[The following was an email The Pirate King sent to Bill Whittle of Eject! Eject! Eject! in response to his recurring theme of Europeans despising Americans. I felt it was worthy of a wider audience, since I love my honey. Besides, there is a sublime irony in pirating stuff from The Pirate King. -- Captain Midnight]

The French–and several other European nations–like to accuse us of simplisme. It’s a nice vague term which seems to accuse us of being simple as well as making things overly simple, and its unstated obverse is that intelligent, sophisticated folk recognize and accept a life filled with nuance, neither simple nor easy.

Once upon a time, this disdainful attitude rubbed me the wrong way. I was astounded at the hubris of Germany, France and Russia when they refused to join us in waging war against a common enemy, believing that the entire effort would come to naught without their token assistance. I was annoyed by Jacques Chirac, who in a petulant fit snubbed our Commander-in-Chief by refusing to call and congratulate him on his re-election for a full week after the event. M. Chirac further grated on me by showing his historical ignorance and deep ingratitude by pointing out to Prime Minister Blair that England had “gained nothing” by its loyalty to the United States in this war. (How soon, simple Monsieur le President, we have forgotten the Ardenne Forest and the beaches of Normandy. I do hope your nuanced view of the world accepts of such concepts as “debt of gratitude.”)

But I have come to a point where I no longer rankle at Europe’s high-minded tendency to treat our nation as an ill-behaved, headstrong child. The thing that caused me to change my mind was, oddly enough, the recent death of my grandfather. At his funeral I had some time to think about the particulars of his life, and it turned out to be quite illuminating.

Grandpa was born in Sweden in 1922. He was an unwanted child, passed from relative to relative until his teen years, when he became apprenticed to a butcher and delicatessen owner. There he learned the fine art of food preparation and became a talented cook. But he did not stay in Sweden to ply his trade; the butcher warned his teenage apprentice that the National Socialists were rising to power in Germany–and that Scandinavia likely would not lift a finger to stop them. So, on the wise advice of his boss, he went to America.

It didn’t take Grandpa long after he got here to sign up for military service. As a champion skier who held several ski jumping records in his home province, he was placed with the ski troops. He came home alive, but missing a leg and riddled with cancer. Doctors gave him six months to live; miraculously, the cancer went into full remission and those six months turned into some 60 years. Rarely did he speak of the war, preferring to focus on work, family and sailing. It wasn’t until some 40 years after his service that his military files were declassified and he was free to talk about precisely what he had done in World War II. But he always recognized that his service, however horrific, was necessary to keep America and the rest of the world safe and free.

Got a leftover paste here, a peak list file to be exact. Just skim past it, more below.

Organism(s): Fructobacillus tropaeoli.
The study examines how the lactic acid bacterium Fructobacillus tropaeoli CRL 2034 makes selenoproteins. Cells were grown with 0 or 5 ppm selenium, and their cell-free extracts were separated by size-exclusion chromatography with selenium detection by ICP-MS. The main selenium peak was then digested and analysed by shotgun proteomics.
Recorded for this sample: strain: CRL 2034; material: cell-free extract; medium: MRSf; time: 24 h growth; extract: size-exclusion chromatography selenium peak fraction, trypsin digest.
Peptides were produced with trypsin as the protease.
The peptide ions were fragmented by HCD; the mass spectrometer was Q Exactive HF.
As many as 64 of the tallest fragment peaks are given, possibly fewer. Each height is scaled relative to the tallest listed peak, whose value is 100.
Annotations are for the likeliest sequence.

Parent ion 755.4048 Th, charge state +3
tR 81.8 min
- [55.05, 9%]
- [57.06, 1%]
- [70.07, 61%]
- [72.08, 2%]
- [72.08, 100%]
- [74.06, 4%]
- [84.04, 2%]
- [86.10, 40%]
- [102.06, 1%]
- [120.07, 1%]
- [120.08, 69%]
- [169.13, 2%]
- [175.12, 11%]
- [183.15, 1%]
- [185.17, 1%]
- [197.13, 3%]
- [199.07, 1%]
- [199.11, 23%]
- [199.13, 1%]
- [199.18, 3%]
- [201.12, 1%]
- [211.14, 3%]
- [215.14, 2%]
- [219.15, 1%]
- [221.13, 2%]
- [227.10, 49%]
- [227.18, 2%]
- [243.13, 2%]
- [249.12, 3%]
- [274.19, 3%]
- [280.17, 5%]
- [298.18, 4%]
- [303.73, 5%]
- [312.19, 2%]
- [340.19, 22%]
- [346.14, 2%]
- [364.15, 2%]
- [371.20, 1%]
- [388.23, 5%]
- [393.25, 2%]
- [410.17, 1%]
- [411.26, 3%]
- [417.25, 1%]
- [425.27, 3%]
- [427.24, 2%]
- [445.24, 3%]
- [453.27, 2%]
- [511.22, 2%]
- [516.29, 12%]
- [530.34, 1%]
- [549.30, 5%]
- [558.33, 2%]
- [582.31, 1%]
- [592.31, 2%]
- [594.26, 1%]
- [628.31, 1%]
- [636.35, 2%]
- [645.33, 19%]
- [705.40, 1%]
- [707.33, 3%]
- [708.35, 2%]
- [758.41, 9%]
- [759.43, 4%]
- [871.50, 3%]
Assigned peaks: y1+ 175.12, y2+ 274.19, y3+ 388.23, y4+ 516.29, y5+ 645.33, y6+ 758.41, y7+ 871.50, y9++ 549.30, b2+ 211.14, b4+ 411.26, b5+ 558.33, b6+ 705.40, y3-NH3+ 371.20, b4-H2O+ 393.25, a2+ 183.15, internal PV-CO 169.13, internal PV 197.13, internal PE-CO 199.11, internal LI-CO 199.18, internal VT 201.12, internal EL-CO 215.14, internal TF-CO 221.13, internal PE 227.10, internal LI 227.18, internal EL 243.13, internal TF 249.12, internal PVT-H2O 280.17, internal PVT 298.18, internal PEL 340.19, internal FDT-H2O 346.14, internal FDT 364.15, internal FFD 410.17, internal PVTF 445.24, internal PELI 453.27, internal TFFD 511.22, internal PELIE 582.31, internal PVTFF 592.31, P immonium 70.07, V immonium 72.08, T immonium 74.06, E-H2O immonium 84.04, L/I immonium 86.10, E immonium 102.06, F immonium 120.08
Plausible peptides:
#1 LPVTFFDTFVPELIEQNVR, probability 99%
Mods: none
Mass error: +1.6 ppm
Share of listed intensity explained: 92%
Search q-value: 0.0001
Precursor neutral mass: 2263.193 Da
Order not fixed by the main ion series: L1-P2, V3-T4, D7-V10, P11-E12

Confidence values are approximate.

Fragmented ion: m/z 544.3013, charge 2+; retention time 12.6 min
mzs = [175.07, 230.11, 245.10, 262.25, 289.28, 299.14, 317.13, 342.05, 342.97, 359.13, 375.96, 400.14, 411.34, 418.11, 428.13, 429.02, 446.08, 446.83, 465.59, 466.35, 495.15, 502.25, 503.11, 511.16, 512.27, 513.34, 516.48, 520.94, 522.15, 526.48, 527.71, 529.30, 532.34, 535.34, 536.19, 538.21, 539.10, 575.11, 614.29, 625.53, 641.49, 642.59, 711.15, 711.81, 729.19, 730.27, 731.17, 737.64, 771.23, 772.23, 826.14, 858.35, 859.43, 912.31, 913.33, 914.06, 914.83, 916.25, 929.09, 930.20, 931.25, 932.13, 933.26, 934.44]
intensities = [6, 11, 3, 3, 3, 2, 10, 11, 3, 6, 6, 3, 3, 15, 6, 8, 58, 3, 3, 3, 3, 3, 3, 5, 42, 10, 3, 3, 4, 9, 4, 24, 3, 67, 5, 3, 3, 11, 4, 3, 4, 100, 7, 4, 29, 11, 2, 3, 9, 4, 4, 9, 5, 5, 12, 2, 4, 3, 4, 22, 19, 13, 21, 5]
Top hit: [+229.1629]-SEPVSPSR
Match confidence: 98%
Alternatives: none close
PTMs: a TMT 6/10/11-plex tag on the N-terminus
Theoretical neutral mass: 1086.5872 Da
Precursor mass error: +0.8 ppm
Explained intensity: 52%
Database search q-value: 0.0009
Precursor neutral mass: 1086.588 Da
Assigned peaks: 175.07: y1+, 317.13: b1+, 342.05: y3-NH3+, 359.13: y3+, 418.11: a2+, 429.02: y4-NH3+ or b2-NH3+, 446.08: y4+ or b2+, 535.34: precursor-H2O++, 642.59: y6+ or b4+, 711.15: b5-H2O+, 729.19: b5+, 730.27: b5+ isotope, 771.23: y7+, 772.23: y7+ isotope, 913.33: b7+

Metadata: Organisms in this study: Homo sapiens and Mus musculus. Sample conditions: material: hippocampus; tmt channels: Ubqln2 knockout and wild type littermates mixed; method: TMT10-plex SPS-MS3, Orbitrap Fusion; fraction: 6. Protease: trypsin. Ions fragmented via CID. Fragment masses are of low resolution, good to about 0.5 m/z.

Europeans would probably have called my grandfather simplisme. They would regard him, an unwanted child from a backwater province of an unimportant country, as “the wretched refuse of [their] teeming shore.” But Grandpa had some special qualities within him, even as a teenager: intelligence, ability, a drive to succeed, and the willingness to relocate to a land that would foster his success.

A generation ago, there were still people like this in Europe. In America, we usually call them “immigrants.”

I maintain that much of Europe despises America not because of our simplisme, but because of our strength as a people. And to be honest, we have them to thank for it. Certainly in these days, more immigrants come to the U.S. from outside Europe than from within it–but in previous generations, the overwhelming majority of new Americans came from the Old World. Any European who displayed a trace of gumption, drive, or desire to succeed packed up, moved and became an American. The immigrants’ determination and zest for life enriched our national can-do spirit, and their love for their adopted country boosted our natural patriotism. Modern Europeans, on the other hand, are the direct descendants of those individuals with little or no natural drive–those who stayed behind. Their anemic bloodlines show in their indolent unwillingness to act in their own best interests, like an old purebred dog covered with bloodsucking ticks who is too lazy even to scratch at them. (By contrast, we are a mongrel nation, but a strong and healthy one.)

My grandfather always kept his love for Sweden. He had a Swedish flag, cooked Swedish food, and on occasions when he returned to visit Sweden, the tears would well up in his eyes. Sweden was, after all, the nation of his birth. But America was the nation of his choice. This was the country that harnessed his desire to fight evil in the world, supported his desire to make something of his life, and provided him with safety and peace in his old age. This unwanted child of Europe became something worthwhile in America–and his story was not at all unusual. His immigrant experience was solidly typical of the experience of millions who left their own countries to seek something better–and found it in America.

And if you don’t think the Europeans are jealous of that, then you really are simple.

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